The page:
According to multiple Tea Party activists, being conservative and Republican is not the same thing.
“I’m a conservative,” Lindsay said. “We call the Republicans the stupid party. They have the right instincts, but no will power to fight. The left doesn’t bargain.”
Others don’t find it to be a partisan issue. “It’s not about the left or the right. It’s about saving this country!” one man said at the meeting. He declined to be named for this story.
Although the Tea Party doesn’t officially associate itself with the Republican Party, the two share many of the same principles and ideas. They both believe the free market shouldn’t be controlled or regulated.
“We should have done nothing,” said CJ Ford, 33, referring to the bailout. “If you fail, you go bankrupt. That might lead to a depression, but I’d rather have that than government tyranny.” Ford is a former investment analyst and Tea Party activist.
Republicans and Tea Partiers both think taxes should be lower. Many Tea Party groups support Republican candidates. They believe in spending for strong national defense, and not for environmental or social programs. The thing they have most in common is their opposition to President Obama.
“I knew he was a Marxist,” Ford said of the president. “Listen to his policies, his ideas. He said he wants to fundamentally change America. What? The greatest part of the American dream is that you can be rich.”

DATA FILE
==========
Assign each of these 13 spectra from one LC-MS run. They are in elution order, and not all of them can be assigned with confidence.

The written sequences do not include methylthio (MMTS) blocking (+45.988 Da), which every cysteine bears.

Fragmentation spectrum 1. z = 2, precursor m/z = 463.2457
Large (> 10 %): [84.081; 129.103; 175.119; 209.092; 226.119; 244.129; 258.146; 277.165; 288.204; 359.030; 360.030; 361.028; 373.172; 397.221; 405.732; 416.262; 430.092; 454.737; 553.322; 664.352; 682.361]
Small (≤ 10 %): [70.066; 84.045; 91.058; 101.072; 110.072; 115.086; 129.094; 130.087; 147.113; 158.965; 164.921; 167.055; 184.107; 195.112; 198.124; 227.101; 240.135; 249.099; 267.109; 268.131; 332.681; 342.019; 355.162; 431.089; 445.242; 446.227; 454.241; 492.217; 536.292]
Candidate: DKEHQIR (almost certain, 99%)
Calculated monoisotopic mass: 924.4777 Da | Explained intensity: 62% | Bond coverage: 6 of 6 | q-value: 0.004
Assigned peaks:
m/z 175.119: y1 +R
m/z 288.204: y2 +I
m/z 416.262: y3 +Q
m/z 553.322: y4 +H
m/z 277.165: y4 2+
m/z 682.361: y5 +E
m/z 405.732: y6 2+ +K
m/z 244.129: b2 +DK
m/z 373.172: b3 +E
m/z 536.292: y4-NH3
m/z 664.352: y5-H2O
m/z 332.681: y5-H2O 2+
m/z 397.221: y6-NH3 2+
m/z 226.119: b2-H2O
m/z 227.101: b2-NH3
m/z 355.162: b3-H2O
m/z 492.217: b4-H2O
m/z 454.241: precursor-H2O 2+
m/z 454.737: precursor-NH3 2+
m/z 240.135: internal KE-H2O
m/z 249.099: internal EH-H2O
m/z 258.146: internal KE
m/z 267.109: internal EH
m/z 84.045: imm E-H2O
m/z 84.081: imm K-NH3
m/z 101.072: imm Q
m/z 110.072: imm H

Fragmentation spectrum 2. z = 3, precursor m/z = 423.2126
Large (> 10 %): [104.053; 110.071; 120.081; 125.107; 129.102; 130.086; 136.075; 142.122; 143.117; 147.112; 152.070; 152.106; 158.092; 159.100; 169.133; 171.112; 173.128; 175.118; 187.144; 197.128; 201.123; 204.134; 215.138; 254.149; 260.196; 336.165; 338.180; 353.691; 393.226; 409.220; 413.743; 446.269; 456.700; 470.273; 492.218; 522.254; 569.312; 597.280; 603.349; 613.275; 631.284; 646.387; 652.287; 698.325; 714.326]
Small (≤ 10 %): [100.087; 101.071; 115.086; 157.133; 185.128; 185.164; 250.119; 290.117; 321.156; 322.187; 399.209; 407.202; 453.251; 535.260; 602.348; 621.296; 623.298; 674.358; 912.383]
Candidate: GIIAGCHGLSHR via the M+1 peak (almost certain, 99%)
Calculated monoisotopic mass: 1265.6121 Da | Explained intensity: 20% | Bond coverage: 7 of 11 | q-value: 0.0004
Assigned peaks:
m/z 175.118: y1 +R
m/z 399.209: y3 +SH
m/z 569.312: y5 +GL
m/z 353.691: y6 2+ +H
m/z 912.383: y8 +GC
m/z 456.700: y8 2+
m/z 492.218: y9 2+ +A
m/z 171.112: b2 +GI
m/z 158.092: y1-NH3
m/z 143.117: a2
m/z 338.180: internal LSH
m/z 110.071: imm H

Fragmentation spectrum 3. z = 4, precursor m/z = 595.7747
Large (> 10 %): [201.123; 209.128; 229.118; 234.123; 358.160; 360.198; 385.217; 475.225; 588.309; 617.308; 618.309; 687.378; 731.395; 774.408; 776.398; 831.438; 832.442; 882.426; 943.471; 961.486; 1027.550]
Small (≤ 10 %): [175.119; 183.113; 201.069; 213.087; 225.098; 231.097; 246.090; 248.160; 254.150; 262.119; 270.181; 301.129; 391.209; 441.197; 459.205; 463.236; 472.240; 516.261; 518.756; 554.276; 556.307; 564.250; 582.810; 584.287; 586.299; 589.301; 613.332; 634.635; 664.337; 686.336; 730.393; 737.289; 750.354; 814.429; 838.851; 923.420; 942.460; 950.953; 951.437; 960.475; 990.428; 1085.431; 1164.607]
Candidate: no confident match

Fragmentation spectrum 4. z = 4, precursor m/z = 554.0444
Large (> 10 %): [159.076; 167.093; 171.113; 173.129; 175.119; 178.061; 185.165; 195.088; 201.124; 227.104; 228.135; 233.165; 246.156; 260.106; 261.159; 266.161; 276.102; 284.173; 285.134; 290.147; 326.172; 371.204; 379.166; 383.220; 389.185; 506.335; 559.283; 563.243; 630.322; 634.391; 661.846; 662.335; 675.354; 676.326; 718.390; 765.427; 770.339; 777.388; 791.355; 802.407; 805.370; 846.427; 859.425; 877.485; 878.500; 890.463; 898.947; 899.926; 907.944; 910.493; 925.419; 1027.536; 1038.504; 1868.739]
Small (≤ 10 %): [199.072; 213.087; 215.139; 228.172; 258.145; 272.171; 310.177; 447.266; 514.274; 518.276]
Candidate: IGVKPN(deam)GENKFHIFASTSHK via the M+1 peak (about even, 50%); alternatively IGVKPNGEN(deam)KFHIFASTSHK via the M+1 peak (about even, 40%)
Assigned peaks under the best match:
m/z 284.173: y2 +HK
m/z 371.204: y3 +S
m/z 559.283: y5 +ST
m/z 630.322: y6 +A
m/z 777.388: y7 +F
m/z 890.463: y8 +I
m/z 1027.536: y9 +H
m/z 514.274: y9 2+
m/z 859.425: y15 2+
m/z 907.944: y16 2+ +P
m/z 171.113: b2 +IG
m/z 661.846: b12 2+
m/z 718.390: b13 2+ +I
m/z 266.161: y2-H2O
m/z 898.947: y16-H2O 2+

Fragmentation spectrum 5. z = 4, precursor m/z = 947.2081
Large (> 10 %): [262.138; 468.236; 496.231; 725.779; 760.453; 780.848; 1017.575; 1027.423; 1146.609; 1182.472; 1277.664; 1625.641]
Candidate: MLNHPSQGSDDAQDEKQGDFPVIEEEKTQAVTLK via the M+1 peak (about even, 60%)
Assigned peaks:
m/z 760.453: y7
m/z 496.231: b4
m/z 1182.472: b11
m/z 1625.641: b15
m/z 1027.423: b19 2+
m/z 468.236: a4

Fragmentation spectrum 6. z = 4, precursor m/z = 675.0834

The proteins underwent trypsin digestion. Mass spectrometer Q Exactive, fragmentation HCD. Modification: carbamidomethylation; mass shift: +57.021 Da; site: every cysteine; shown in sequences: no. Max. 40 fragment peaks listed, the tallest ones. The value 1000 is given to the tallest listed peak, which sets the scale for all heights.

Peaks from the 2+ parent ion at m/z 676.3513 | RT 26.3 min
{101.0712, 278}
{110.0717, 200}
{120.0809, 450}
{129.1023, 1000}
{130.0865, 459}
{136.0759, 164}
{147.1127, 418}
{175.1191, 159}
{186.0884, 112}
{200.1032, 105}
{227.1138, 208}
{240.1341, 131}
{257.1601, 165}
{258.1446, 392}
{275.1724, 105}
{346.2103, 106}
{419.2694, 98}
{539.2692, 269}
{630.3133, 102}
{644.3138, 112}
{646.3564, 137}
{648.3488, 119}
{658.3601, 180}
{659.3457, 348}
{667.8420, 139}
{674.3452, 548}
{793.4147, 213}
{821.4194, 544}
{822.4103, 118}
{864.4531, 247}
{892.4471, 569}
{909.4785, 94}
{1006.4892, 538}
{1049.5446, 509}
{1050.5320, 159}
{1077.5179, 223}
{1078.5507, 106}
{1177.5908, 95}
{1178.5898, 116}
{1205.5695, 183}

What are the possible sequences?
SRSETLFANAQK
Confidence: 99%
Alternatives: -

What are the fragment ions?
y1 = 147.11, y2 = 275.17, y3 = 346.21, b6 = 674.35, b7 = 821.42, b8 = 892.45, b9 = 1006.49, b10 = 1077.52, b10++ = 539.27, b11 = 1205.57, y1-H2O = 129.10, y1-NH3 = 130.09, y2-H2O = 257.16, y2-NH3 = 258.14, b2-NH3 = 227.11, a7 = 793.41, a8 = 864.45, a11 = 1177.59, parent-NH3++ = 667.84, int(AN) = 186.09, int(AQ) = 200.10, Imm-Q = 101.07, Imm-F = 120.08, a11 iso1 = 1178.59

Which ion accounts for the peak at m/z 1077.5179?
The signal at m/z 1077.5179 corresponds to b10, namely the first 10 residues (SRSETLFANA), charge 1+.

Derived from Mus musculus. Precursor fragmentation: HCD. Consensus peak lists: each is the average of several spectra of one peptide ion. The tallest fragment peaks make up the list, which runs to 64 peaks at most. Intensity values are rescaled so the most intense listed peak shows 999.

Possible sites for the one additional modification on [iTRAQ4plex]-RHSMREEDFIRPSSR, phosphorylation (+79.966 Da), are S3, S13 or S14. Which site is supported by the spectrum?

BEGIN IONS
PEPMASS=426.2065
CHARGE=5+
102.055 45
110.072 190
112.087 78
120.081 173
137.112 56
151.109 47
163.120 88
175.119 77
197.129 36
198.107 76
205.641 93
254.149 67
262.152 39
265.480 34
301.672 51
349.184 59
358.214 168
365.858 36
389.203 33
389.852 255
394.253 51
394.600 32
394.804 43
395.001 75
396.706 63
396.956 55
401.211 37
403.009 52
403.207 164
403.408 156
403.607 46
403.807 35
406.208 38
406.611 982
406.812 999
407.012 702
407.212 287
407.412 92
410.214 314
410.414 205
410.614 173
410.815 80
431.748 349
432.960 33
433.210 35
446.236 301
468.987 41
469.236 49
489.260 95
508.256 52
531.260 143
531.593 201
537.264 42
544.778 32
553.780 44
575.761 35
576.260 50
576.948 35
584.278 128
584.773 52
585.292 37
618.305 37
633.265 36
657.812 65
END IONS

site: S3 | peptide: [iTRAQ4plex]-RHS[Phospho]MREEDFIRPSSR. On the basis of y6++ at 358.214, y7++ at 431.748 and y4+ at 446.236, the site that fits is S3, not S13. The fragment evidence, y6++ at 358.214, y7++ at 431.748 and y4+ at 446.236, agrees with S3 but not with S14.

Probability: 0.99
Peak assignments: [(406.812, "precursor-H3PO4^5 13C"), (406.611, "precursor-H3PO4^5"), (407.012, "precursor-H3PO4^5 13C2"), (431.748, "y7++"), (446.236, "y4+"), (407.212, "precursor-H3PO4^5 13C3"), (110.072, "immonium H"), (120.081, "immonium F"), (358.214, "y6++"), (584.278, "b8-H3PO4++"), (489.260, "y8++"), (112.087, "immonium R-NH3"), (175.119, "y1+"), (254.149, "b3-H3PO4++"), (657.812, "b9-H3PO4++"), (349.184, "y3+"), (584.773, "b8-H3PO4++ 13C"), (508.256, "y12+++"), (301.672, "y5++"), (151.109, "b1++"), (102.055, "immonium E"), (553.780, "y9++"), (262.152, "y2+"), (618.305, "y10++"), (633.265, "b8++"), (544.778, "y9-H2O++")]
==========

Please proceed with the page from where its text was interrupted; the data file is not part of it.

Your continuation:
Other Tea Party activists agreed. “There is a Marxist in the White House. The leftist media, they don’t understand him,” Lindsay said. “We are not a political party; we’re a pressure group. [Obama] is governing without our consent, without the will of the people.”
Most of these self-proclaimed patriots say Ronald Reagan was the best president this century and that Franklin Delano Roosevelt was the worst. They say he started the path to socialism that this country is on with his New Deal and other social programs, including Social Security.
“Since the ’30s, the socialist left realized they wouldn’t win, so they went through and infiltrated the colleges and universities. That way they could teach the next generation [their agenda],” Lindsay said.
Many of Chicago’s Tea Party members say they want to save their country from what they see as Obama’s socialist plan. Some say they got involved when they heard about the administration’s stimulus package, others the health care bill.
Their meeting wasn’t all business, however. The group planned a cookout event this July where any “freedom loving” Americans could come eat, talk and possibly get involved.
“The best part of the Tea Party is the people,” Stevlic said.
The organization has big plans for November. Through donations, they plan to fund robo-calls to districts whose congressman voted for the health care bill. Volunteers will also be going door-to-door and informing people of their message.
This isn’t only happening in Chicago. Around the nation, hundreds of local Tea Party groups are taking action. The effects can already be seen. Last week, Tea Party activists in Utah removed Sen. Bob Bennett’s name from the ballot at a Republican convention. The reason: he wasn’t conservative enough.